|This is a ginormous wave on the coast of Portugal a couple|
winters back, but it's not the biggest wave ever recorded
on Earth. AP photo via the Telegraph.
We're all familiar with record high temperatures, record low temperatures, record rainfall, most snow ever.
You can also slice and dice weather phenomenon in so many different ways to uncover record this or record that.
Just last week, one of the coldest temperatures on record hit northern Maine. Not at the surface, where people live, but thousands of feet overhead above the Pine Street State.
With better technology and better observations and more eyes looking, we can see other records being set.
Recently, a world record was discovered for the world's tallest ocean wave. During a storm ion February, 4, 2013, a wave rose to 62.3 feet high somewhere between Iceland and Britain, the Telegraph in Britain reported.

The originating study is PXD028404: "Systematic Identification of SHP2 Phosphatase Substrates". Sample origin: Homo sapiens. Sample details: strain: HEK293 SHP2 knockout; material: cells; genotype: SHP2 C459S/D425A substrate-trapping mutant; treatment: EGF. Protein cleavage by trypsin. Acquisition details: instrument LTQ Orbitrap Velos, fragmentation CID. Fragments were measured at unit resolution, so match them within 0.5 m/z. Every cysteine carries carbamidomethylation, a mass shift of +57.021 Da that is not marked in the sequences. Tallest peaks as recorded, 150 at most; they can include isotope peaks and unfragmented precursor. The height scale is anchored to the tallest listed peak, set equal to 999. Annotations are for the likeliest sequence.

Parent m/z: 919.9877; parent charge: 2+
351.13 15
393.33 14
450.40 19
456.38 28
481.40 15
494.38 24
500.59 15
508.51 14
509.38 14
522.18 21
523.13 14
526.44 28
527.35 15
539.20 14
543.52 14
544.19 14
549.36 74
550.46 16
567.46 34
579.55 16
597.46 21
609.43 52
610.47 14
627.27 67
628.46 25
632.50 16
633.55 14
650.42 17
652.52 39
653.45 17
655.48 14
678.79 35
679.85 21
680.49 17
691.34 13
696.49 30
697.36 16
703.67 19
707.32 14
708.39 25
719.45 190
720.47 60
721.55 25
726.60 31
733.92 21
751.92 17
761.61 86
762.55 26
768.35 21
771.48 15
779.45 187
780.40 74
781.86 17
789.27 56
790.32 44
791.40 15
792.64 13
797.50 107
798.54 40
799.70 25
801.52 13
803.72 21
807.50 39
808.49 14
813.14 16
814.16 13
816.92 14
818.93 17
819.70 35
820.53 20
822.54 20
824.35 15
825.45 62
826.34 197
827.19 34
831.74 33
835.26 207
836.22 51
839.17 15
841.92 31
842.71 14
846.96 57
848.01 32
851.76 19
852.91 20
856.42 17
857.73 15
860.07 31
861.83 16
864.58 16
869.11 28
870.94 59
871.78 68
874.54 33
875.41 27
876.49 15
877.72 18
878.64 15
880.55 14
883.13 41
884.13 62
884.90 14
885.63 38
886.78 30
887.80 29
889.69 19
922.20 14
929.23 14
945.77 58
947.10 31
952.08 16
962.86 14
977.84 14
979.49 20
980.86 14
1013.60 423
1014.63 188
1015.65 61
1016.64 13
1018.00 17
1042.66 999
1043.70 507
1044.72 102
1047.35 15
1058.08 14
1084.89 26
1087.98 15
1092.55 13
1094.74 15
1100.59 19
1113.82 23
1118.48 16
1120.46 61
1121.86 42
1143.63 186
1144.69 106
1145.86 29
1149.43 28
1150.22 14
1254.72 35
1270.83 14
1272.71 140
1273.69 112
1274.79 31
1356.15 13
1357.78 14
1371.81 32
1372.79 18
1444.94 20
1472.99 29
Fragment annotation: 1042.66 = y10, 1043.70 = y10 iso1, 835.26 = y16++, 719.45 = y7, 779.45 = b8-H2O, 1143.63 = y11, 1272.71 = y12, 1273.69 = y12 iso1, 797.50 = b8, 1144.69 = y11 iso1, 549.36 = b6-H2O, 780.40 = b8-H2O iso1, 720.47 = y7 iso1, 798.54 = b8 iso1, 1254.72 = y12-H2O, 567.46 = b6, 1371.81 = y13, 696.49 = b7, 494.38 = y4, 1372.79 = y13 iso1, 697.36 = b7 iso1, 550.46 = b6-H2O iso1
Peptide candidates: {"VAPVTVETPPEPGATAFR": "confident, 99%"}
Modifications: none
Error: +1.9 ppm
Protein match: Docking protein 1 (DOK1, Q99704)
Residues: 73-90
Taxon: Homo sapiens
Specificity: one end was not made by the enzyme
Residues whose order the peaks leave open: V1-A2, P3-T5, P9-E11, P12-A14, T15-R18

The wave was a little taller than the height of a six story building, and was measured by an automatic buoy. I'm glad this particular wave didn't crash onshore anywhere.
The Telegraph says the North Atlantic in a region from just east of Canada to an area south of Iceland and west of Britain creates more huge waves than anywhere in the world.
Intense storms often form in this region, especially in the winter, so you can imagine how big waves can get there.
I imagine there have been other, bigger waves out in the open oceans, but we didn't have the measuring capability to find them. As measuring basically anything gets easier and easier, we'll find more and bigger records, and extremes in more esoteric subjects.
In the meantimes, I'd avoid any waves that are the height of a six-story building. It might be a bit painful.